This setting stays in place until it has been reversed or disabled, which would cause all files to become hidden again just as the default. With all the files visible a Finder window can look much busier than you may be accustomed to, and it’s not always desired to leave on constantly. Thankfully it’s just as easy to switch back.

    Reverse to Default & Make Files Hidden Again

    To hide files that are intended to be hidden again, thus going back to the default Mac settings of keeping them invisible, you can just type the following defaults command. As you can see, everything is the same except that TRUE has been switched to “FALSE”:

    defaults write com.apple.Finder AppleShowAllFiles FALSE

    Remember the slight difference in OS X Mavericks has to do with capitalization:

    defaults write com.apple.finder AppleShowAllFiles FALSE

    Hit return, and again you will need to kill the Finder so that it can relaunch for changes to take effect:

    killall Finder

    That’s all there is to it!

    Figure C

  9. Upon completion of the USB formatting, locate Install Mac OS X Mavericks.app(downloaded in step #1 to the Applications folder, by default). Right-click the file and select Show Package Contents (Figure D)
    Figure D
  10. Navigate the file structure Contents | Shared Support and double-click theInstallESD.dmg file mount OS X Install ESD on the desktop (Figure E)
    Figure E
  11. Double-click the mounted .dmg file and locate the hidden BaseSystem.dmg (Figure F)
    Figure F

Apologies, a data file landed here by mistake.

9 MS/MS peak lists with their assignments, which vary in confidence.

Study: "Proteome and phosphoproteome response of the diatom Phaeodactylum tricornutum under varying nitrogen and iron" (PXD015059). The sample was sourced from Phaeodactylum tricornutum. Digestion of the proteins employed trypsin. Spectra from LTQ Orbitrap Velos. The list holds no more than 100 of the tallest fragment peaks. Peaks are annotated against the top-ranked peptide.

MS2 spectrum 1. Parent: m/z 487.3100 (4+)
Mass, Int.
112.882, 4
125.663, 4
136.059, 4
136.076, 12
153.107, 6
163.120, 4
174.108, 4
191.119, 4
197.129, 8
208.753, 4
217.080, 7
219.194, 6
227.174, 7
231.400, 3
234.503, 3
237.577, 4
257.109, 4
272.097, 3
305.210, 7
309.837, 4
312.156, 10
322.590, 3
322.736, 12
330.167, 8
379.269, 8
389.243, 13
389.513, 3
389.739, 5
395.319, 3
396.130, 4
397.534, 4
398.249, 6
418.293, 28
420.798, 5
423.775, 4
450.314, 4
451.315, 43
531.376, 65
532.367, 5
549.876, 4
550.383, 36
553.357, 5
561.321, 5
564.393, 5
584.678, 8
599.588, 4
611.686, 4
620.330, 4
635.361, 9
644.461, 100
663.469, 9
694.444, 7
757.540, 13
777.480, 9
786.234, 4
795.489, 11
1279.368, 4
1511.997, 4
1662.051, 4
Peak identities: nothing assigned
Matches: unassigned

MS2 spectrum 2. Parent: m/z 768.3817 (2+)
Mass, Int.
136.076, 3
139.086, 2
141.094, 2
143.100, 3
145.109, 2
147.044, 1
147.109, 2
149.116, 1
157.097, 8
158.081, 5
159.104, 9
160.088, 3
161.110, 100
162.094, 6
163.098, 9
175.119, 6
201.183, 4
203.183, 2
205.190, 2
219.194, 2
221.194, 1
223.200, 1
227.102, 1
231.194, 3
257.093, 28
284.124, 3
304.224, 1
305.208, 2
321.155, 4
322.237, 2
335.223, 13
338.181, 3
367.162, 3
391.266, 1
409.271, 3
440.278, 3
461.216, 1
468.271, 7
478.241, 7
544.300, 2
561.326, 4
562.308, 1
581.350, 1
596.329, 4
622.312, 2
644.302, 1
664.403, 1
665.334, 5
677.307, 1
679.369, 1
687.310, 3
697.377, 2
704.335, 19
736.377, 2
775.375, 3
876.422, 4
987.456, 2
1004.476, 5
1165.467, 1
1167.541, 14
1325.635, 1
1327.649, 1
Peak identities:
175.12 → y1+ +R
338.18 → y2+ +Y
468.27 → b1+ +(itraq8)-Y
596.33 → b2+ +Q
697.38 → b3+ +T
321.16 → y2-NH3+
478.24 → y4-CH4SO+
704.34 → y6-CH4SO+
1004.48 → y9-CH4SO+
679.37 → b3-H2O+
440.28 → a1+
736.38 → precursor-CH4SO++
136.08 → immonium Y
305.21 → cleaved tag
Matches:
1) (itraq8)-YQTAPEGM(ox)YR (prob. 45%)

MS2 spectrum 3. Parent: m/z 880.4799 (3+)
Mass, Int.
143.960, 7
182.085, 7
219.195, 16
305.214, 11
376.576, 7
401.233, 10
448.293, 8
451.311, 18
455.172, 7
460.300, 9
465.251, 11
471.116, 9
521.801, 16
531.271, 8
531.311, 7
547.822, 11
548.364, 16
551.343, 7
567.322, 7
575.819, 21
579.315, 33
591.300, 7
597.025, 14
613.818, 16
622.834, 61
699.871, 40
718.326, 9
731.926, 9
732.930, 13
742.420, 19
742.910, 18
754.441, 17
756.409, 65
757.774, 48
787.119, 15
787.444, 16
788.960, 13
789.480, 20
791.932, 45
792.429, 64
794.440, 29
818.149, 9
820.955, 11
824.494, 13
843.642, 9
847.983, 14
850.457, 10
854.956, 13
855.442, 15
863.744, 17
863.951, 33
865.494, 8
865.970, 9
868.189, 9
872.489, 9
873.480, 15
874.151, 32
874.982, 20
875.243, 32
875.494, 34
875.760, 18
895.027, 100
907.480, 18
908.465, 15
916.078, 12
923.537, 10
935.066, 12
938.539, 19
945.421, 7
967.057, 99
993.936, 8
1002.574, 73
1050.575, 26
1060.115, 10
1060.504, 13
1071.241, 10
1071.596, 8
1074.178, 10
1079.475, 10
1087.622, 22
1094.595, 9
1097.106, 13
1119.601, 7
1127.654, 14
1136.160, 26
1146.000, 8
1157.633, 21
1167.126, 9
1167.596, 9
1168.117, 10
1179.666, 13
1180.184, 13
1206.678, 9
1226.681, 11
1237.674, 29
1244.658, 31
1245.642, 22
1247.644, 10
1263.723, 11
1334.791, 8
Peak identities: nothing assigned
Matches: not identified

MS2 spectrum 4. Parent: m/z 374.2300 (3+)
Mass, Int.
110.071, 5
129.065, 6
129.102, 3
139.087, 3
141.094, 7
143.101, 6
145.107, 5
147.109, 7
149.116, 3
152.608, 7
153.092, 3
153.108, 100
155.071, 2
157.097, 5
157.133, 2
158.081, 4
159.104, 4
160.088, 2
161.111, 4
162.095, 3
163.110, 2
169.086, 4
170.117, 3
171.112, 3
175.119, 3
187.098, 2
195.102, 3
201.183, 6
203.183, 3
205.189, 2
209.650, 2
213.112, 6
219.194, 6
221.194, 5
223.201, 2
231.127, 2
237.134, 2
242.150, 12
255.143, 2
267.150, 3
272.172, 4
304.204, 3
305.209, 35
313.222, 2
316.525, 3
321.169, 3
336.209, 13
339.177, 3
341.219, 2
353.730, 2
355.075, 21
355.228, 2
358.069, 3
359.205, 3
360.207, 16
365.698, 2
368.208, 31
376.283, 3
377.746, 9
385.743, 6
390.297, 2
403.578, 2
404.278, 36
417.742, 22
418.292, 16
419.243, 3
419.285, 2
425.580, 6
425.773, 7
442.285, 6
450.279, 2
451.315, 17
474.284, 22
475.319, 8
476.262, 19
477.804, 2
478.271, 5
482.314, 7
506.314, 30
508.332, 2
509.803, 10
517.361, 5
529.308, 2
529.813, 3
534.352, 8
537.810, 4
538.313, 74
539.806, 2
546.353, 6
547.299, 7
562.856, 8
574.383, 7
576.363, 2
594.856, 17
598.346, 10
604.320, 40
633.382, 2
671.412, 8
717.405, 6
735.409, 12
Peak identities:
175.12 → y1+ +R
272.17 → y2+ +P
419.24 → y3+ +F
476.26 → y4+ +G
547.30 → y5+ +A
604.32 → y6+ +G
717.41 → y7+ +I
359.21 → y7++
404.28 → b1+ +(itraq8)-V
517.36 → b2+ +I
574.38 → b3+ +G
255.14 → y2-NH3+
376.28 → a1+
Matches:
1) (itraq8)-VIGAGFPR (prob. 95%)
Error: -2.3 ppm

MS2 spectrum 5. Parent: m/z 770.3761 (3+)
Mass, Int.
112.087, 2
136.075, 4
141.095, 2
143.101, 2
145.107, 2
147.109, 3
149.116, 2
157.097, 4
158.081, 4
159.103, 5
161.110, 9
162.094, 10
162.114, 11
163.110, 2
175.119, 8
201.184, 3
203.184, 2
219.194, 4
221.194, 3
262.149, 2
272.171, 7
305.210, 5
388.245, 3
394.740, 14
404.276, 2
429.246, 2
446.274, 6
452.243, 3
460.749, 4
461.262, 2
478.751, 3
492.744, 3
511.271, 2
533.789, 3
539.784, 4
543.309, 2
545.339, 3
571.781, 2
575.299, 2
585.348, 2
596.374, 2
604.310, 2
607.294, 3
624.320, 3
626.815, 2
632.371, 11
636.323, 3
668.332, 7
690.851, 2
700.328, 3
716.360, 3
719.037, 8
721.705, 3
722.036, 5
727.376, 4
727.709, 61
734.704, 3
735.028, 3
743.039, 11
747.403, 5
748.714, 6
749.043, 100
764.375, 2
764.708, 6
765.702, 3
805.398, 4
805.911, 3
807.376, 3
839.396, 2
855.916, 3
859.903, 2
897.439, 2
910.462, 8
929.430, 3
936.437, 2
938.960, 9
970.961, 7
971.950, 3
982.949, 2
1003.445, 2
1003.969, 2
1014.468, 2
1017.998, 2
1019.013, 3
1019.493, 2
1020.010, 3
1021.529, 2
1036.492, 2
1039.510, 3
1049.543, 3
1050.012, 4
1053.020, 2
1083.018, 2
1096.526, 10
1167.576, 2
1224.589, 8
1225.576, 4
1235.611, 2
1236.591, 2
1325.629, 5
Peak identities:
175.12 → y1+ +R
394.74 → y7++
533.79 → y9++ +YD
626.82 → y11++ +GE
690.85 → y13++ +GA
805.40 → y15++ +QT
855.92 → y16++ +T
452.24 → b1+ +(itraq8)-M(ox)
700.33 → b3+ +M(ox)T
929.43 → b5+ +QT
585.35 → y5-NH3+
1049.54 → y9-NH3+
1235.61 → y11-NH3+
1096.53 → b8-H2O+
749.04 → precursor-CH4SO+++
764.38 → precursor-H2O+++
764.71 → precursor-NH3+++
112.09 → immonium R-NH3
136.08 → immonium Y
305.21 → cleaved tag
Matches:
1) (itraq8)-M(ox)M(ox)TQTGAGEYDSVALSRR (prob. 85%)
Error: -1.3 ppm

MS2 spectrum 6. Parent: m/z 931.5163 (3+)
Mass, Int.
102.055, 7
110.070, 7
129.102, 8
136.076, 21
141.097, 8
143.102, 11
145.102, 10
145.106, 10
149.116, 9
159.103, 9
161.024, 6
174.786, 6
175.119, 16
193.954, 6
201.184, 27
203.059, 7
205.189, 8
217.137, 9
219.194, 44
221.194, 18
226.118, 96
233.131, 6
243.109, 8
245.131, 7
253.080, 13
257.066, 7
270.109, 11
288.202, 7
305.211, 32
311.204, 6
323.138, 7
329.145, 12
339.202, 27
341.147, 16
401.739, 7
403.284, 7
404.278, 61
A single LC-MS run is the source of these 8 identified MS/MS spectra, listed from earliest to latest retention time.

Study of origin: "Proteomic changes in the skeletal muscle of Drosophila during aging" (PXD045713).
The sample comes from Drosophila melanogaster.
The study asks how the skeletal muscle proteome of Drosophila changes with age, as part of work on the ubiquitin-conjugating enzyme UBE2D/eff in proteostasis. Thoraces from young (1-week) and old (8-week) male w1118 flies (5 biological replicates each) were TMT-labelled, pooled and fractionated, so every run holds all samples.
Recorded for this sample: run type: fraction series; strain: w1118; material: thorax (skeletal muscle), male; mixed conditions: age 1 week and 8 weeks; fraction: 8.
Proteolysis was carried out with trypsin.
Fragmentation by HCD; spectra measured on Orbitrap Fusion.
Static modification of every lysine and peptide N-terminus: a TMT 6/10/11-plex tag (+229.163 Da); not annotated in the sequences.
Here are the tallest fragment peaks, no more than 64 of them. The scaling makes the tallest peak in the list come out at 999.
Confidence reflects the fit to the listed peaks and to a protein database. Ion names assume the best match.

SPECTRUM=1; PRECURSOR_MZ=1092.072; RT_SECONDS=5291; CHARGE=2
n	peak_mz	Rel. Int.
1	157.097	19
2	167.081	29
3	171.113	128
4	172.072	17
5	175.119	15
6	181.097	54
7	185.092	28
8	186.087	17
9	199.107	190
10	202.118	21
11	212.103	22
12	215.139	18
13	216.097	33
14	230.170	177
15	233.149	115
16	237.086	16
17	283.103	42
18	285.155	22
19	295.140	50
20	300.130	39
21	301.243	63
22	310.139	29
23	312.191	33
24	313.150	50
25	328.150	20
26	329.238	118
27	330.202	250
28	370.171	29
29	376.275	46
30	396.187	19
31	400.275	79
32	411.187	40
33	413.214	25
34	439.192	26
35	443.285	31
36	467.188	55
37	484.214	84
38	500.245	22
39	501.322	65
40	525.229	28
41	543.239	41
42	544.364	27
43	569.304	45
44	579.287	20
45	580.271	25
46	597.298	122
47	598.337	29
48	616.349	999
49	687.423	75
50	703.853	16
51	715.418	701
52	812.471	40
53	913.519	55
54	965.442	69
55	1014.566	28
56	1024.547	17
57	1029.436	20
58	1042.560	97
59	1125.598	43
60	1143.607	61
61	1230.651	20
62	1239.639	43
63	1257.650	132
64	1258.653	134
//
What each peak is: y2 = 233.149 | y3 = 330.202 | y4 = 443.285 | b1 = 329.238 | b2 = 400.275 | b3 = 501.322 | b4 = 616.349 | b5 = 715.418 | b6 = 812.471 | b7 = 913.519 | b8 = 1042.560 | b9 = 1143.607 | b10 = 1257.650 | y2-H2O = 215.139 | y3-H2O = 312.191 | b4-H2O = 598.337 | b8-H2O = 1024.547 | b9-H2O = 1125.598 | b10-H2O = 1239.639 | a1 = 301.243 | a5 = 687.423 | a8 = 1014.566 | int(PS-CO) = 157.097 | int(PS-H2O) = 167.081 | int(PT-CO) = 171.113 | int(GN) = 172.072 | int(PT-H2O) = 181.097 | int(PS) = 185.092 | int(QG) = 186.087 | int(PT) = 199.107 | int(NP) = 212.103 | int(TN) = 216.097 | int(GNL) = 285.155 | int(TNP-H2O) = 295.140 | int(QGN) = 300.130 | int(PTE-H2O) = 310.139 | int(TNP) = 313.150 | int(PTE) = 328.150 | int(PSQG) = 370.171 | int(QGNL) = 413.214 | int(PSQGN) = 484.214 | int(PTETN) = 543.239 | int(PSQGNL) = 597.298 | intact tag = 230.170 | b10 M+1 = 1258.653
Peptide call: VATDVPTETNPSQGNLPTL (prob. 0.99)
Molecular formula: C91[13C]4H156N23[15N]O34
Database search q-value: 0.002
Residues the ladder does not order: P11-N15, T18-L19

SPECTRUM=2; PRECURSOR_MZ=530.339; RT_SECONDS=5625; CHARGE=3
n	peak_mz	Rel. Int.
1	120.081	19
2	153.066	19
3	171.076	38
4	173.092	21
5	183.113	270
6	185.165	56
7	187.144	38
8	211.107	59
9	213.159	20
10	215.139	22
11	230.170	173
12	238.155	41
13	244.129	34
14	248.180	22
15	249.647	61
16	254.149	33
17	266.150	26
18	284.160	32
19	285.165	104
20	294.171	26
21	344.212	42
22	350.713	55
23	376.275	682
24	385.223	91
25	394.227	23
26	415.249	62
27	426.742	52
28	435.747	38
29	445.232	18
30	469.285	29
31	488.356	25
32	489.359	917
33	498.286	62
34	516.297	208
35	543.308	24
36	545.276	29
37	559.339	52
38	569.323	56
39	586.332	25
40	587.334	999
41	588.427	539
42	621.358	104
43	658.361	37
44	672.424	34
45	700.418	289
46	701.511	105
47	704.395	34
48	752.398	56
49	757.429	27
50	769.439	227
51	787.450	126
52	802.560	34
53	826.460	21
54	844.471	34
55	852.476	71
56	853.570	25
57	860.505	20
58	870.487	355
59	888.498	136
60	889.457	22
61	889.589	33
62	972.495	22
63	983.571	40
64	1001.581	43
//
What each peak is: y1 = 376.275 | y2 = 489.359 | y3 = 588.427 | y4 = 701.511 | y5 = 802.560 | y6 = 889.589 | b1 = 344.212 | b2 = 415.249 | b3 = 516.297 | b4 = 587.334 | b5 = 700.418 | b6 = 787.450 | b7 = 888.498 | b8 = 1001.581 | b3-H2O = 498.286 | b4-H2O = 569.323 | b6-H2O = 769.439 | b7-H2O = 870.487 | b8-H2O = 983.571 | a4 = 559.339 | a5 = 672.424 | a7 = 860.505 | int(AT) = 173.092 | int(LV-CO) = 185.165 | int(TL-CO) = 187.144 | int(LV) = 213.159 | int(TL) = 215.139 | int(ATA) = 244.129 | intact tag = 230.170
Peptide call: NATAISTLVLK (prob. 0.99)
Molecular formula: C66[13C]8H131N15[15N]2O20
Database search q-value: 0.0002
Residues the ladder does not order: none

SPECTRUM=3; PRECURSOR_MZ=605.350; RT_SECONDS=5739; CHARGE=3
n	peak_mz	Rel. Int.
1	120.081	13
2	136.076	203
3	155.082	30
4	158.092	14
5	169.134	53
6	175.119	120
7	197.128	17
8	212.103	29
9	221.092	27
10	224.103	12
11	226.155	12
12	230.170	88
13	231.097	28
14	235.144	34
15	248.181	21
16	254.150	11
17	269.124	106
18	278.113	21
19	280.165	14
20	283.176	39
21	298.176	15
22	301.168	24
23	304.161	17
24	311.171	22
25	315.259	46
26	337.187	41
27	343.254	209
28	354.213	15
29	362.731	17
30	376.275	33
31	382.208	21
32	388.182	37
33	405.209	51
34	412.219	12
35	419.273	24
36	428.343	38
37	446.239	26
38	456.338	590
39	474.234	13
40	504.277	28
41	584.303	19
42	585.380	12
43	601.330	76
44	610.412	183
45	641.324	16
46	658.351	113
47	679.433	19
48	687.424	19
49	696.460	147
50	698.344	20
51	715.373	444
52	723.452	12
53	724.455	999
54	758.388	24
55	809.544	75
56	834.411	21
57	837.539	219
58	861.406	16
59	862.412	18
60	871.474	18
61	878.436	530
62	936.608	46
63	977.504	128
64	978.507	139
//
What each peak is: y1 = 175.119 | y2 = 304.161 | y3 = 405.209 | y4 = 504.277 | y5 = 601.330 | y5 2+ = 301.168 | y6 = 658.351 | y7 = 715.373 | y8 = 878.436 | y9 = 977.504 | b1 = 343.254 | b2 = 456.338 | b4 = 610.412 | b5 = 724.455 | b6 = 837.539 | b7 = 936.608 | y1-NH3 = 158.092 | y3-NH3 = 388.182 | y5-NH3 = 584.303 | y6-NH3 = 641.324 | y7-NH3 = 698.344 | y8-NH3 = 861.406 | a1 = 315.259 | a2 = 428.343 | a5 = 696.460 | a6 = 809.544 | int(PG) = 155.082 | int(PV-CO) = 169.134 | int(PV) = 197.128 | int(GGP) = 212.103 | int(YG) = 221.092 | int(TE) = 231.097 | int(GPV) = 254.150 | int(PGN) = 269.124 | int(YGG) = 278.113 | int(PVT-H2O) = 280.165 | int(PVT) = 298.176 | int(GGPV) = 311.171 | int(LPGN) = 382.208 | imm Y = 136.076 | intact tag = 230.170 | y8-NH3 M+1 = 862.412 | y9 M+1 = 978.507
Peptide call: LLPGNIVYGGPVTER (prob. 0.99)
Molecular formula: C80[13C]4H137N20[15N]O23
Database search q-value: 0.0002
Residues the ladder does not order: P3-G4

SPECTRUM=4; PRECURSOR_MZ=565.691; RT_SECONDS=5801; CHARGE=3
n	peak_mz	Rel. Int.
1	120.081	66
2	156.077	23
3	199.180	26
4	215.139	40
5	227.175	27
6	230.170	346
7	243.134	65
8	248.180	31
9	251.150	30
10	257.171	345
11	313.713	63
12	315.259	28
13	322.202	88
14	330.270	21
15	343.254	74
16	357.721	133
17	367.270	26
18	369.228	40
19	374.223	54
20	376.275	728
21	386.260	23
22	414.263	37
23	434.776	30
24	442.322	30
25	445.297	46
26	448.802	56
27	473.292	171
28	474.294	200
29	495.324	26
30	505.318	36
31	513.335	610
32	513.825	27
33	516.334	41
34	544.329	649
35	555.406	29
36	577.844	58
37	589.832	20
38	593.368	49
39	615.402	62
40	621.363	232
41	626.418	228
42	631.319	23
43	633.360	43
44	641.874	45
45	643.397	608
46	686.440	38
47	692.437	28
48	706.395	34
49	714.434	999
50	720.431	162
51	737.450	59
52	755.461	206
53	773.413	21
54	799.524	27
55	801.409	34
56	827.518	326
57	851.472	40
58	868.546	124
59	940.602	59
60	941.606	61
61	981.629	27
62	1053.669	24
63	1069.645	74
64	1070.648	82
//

12. Go back to Disk Utility and click on the newly formatted USB Drive in the menu, then click on the Restore tab
  13. Drag the BaseSystem.dmg over to the Source text box. For Destination, drag and drop the partition created on the USB drive onto the textbox (Figure G)
    Figure G
  14. Upon verifying that the fields are correct, click the Restore button and select Erase from the application, if prompted to do so (Figure H)
    Figure H
  15. The process may indicate in excess of one hour, but in my experience, the process takes significantly less time to complete (Figure I)
    Figure I
  16. Once the files have finished copying over, the drive should mount automatically. Navigate the file structure to System | Installation and delete the alias to the Packagesdirectory (Figure J)
    Figure J
  17. Going back to the mounted Install ESD.dmg file on the desktop (step #10), locate the directory named Packages and copy it to the directory in step #15 (Figure K)
    Figure K

There you have it — a bootable copy OS X Mavericks on USB Flash Drive that can be used to install, upgrade, and/or troubleshoot compatible Apple computers. The process has become a bit more cumbersome, but once all the files are in their proper place, the USB drive works much the same. Simply insert your drive, power on the computer, and hold down the Option key to access the boot selection menu. From there, select the USB drive partition and press enter to initiate the boot process.